David Shires has written an article in the July issue of Modern Railways, in which the main theme is the electrification of the railway system. Electrification to him, means electric trains, per se, or trains running on renewable hydrogen, and battery trains.
So far, around 5300 km of routes have been electrified. He has carefully gone over the system, and concluded that out of the 9120 Km remaining, 4327 is definitely worth electrifying. This includes commuter routes, intercity core and intercity extensions. Modern Railways shows a map of his proposals.
There is another “possible” 1963 km, which is harder to justify, and 1036 of “unlikely” These two could be targets for the hydrogen train. Shires does not see battery trains as amounting to much, and puts these lines into a special category. But there are only 393 Km of such routes. This is where passenger numbers are quite low, but the routes are short.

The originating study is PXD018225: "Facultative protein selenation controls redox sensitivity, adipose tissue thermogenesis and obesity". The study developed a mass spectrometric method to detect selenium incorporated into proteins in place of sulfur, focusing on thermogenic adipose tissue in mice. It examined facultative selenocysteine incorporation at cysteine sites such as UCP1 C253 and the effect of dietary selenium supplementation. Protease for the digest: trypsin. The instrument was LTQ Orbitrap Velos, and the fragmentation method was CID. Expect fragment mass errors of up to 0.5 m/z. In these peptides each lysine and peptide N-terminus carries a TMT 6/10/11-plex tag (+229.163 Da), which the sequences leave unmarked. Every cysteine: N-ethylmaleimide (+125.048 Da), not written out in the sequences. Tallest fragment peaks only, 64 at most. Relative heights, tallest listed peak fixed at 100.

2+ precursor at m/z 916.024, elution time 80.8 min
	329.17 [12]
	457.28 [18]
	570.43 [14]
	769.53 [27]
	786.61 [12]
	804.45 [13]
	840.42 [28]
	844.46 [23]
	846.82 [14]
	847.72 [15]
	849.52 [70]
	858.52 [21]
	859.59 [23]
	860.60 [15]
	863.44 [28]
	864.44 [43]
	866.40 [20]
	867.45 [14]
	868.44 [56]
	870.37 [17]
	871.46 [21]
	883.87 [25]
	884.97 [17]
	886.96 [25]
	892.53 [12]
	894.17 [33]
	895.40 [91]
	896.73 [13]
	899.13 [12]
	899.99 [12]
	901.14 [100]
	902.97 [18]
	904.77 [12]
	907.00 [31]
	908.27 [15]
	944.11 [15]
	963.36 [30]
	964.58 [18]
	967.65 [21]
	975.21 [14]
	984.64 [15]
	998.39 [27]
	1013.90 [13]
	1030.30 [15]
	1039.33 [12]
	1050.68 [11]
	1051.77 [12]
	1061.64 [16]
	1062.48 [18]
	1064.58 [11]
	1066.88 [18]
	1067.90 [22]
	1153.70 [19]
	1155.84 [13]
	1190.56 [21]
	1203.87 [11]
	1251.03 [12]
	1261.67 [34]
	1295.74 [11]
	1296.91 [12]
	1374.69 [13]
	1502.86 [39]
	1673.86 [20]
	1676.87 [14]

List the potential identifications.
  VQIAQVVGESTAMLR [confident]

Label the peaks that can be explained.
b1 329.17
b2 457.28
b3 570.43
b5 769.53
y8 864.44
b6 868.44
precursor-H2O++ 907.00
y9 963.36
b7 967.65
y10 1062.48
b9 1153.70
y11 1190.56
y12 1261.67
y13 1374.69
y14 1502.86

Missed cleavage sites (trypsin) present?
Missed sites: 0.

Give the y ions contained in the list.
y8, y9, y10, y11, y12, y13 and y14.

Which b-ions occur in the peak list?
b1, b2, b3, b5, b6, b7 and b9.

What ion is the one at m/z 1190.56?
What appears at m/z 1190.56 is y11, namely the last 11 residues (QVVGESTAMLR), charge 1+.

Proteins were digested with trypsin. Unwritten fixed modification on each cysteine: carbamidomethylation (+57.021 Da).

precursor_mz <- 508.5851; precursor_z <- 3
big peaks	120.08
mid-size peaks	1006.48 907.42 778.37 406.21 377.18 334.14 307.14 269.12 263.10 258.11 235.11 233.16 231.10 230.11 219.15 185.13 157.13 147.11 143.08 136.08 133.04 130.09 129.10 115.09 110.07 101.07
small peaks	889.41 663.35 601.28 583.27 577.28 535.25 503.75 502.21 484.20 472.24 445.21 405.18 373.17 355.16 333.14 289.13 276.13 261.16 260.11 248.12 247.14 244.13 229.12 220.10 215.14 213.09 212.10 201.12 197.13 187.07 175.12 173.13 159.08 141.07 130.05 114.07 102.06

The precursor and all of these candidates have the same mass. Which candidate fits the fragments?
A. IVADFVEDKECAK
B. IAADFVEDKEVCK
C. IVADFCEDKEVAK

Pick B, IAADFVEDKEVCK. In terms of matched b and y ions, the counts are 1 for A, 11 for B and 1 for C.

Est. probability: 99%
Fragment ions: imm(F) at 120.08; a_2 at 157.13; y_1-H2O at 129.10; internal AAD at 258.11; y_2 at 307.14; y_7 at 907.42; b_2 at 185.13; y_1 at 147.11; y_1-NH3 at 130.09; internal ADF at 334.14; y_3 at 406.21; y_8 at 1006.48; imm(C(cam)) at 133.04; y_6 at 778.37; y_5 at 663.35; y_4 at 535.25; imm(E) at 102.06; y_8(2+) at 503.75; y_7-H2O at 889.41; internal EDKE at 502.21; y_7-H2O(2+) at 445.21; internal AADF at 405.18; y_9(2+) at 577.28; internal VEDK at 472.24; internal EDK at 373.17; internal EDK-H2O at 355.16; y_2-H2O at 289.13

Hydrogen trains could also be used on some of the “Electrification Possible” routes, so the use of hydrogen trains could vary widely, depending on political and economic decisions.
As well as the problem in storing hydrogen, on trains, which is more difficult in this country than on the Continent, because of the early nineteenth century loading, gauge, hydrogen trains are a rather poor use of electricity. Shires states a straight electric train requires 1.2 KW of electricity to put 1.0 KW onto the rails. For hydrogen it is 3.4 KW.
So, the crunch is, according to the Committee on Climate Change, hydrogen trains will not count for much in the great scheme of things. They think that by 2050, hydrogen trains will need 0.3 TWh a year. This compares with 22TWh for HGVs and 3 TWh for buses. This might be an underestimate as Shires thinks that, although his low estimate, in terms of passenger miles, is just 5%, hydrogen trains could account for up 18%. There would be no hydrogen freight trains
Even so, 0.3TWh equates to an average power 34 MW, although it is not clear to me whether the figures refer to “hydrogen energy” or “raw electricity”. Even if it is the latter, on Shires figures it means that only 100 MW would be needed to generate the required hydrogen.
30th June 2020
Dr Fred Starr FIMMM, FIE, MIMechE, C.Eng